It’s a quiet neighborhood of older homes, flowering gardens, and curving streets that come together at stops and the occasional traffic light. It’s a neighborhood with children, several schools, and a community park. Opposite the park where both adults and children tend to gather year round is an intersection of five small roads, previously navigated by stop signs and attentiveness.
Several years ago — I have no idea why — the city installed a roundabout. What’s more, it’s dressed up with an impressive display of rocks and landscaping at its center, all very pretty, but significantly obstructing a once clear view.
Now the roundabout may be commonplace in the UK, and I’ve managed to close my eyes when riding in a Parisian taxi zipping across non-existent lanes in one of the gnarliest circles in Paris, also known as l’Etoile. Happily, whenever I’ve been in France or the UK, I haven’t had the need to drive, and I wouldn’t begin to know how to manage a merging circle.
And in the US?
Rare are those instances when I’ve had to do just that, so I haven’t been required to possess this particular skill.
Until this nearby neighborhood change, that is.
Roundabouts are the exception in my navigational universe, both literally and metaphorically. When I find myself with an obstacle impairing my vision or my goals, I’m generally quick to determine options, make adjustments or otherwise devise a means of getting myself back on the proverbial straight and narrow. In my professional life, at least; relationships are always trickier.
As for this five-road intersection, each time I find myself at the aforementioned spot, perhaps once a month or so, I’m stumped. I tend to stop and try to process. Most of the time I’d like to circle past two of the streets and essentially go straight (which used to be easy), but I frequently take the first possible exit just to extricate myself from the confusion.
This isn’t entirely foolish; it’s a longer way home, but a no-brainer and safe.
My experience of other roundabouts is this: Once on, I go round and round as if on a merry-go-round unable to find the right space or rhythm for getting off, typically inching over and circling some more. Eventually, I’m heading in the direction that I need.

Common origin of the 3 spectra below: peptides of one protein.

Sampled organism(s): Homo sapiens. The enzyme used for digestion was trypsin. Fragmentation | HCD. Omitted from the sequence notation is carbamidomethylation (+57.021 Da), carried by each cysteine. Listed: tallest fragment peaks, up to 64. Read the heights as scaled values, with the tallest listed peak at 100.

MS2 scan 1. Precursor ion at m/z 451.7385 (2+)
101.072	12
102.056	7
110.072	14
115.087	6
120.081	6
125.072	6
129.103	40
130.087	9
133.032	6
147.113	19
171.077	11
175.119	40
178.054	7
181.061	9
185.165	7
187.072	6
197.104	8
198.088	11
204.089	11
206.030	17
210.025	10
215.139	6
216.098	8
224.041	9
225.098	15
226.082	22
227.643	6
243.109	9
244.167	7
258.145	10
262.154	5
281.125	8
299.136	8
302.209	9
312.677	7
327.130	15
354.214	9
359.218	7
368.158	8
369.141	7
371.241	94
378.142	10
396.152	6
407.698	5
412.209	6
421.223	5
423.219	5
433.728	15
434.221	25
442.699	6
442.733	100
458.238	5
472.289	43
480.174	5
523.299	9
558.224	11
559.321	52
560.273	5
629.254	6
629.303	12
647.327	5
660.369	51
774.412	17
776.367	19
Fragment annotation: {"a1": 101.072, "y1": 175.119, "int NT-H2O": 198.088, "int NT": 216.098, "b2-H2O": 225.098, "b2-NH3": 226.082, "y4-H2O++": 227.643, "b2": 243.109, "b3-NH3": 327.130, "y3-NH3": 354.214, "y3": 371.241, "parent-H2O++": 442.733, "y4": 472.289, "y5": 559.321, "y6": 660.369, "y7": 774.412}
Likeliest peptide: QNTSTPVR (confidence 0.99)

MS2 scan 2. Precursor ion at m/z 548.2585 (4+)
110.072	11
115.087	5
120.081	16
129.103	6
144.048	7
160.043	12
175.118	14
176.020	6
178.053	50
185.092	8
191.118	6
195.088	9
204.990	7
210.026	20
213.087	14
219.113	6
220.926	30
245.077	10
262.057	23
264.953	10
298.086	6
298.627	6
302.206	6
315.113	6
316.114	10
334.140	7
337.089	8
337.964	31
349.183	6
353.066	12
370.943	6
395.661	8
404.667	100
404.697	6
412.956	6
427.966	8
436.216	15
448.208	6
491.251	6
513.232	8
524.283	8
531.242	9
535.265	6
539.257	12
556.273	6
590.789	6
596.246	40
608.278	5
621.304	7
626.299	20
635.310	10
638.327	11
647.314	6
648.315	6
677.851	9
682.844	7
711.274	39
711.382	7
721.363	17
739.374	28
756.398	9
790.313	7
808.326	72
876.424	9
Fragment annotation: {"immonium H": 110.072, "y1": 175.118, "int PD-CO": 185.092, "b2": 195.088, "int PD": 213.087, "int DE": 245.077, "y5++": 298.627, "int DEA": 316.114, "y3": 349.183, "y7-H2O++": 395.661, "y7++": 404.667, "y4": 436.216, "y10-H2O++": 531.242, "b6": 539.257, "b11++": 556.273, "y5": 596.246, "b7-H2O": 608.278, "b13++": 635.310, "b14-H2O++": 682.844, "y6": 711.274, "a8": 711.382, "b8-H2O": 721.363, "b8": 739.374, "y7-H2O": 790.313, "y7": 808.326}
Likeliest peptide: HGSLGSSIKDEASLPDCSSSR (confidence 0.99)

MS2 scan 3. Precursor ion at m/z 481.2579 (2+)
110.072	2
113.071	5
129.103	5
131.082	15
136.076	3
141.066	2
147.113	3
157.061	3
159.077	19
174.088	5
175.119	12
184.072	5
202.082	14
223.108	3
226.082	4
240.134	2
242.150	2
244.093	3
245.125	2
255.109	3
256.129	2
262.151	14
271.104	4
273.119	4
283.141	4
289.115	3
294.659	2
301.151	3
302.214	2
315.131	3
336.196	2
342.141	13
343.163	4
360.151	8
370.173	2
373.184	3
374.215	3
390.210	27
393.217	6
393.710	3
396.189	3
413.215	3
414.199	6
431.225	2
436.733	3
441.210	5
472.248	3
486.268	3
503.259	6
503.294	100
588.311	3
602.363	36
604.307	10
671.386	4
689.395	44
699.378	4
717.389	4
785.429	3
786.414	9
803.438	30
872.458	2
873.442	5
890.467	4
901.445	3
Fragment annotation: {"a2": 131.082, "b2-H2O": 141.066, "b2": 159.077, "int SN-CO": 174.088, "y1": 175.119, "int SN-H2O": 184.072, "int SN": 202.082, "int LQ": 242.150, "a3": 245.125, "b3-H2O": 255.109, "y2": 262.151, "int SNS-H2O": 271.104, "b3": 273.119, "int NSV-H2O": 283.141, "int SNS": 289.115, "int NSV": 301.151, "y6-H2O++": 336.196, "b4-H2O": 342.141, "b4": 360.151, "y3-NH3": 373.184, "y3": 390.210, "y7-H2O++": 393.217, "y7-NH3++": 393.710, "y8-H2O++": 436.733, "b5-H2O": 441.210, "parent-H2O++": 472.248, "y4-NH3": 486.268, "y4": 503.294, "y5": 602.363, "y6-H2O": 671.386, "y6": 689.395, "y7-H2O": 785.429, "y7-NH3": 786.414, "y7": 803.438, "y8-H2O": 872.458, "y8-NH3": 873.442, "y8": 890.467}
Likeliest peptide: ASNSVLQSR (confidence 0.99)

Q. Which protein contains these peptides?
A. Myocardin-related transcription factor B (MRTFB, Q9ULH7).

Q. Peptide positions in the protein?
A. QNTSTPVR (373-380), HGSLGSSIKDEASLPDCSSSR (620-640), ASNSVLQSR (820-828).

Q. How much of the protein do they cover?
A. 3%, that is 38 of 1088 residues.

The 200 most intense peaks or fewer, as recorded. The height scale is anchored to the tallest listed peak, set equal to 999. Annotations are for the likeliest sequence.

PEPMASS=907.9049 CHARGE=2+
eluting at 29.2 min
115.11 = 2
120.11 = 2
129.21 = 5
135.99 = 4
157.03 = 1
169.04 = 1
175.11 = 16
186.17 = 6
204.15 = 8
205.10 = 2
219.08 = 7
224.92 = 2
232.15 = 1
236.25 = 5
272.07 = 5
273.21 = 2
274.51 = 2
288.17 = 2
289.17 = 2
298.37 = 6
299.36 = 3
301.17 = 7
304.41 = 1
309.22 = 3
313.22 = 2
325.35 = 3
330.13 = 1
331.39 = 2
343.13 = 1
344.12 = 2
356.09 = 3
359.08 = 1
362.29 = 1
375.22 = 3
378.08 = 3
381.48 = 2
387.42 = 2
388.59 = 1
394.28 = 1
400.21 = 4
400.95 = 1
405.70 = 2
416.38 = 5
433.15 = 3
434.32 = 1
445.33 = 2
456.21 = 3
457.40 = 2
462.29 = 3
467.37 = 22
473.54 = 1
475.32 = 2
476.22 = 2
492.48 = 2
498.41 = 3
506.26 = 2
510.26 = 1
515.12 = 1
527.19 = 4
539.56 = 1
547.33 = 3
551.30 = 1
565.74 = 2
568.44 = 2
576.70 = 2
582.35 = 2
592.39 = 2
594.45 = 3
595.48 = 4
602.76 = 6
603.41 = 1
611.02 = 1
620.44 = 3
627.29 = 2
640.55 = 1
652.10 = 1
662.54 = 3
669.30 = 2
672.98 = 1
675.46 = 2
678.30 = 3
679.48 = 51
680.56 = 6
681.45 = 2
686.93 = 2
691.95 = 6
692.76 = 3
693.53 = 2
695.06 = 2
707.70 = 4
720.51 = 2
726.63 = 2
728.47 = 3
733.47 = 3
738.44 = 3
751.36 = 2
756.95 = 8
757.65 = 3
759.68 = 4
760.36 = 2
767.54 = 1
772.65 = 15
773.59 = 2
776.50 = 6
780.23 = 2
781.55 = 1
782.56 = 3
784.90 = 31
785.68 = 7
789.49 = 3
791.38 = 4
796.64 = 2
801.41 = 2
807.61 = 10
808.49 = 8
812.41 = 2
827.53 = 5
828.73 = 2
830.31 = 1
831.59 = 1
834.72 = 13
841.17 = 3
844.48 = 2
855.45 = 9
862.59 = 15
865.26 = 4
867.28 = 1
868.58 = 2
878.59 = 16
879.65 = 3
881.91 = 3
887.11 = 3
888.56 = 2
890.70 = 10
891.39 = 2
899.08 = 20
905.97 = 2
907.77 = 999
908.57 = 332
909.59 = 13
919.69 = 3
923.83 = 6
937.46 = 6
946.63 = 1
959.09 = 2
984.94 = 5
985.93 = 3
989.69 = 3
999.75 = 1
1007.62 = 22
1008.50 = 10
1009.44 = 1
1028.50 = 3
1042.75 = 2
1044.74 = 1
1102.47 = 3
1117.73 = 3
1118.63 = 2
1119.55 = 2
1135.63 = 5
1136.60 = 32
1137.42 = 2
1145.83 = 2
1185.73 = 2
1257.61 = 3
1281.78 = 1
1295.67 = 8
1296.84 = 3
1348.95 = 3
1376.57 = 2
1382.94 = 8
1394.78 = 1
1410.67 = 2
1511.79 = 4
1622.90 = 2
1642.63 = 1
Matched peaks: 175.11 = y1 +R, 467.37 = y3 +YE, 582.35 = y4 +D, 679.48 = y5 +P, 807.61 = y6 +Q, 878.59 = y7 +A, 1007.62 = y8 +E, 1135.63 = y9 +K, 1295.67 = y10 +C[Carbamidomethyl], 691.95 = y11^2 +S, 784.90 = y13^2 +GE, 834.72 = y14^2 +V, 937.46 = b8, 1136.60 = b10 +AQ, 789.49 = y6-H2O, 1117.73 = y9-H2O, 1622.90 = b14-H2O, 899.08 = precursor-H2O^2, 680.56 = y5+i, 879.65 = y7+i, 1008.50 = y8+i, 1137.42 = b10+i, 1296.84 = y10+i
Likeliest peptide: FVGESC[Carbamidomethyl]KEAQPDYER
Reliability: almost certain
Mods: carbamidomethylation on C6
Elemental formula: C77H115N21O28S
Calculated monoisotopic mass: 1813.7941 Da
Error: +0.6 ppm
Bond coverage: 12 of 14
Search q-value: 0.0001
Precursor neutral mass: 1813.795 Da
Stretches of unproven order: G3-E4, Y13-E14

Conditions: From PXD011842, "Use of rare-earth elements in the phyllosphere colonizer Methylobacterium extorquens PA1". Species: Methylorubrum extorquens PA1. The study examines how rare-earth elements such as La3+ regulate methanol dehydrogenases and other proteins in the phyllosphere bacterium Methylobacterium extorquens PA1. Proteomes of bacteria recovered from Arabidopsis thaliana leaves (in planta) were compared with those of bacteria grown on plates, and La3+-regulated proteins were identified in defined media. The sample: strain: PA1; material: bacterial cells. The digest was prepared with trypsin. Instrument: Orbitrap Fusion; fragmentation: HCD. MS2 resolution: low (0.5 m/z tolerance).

Those are larger and more complex circles of course, and in the example of my neighborhood roundabout with single lane traffic, the task is simpler though I’m consistently disturbed by the inability to see what is ahead. But we can’t always see what is immediately next, can we? And isn’t this especially true if we’re distracted or enchanted by some beautiful diversion that takes our eyes off the road and our minds off our destination?
It seems to me that we get trapped in roundabouts on a regular basis, real and otherwise, more so at various points in life. We find ourselves caught in a spin of sorts, not exactly a hamster wheel, but nonetheless unable to move in the direction we think is best. And so we go round and round sometimes speeding up, sometimes slowing down, sometimes colliding, sometimes getting off in the wrong spot, then needing to double back and try again. Most of us ultimately arrive where we want to go. If we’re open to it, we make a few discoveries along our alternate routes.
The secret to our success in this, as in so many other little detours in life?
Care, persistence, judgment — and a bit of luck doesn’t hurt.
How we learn to accept our unanticipated navigational challenges?
I suppose we have to keep our wits about us, stay as flexible as possible, and when appropriate, resolve to find the hidden treasure in our extended travels if we can: the sensation of motion, the unusual views, a glimpse of crepe myrtle planted in the heart of an unexpected journey.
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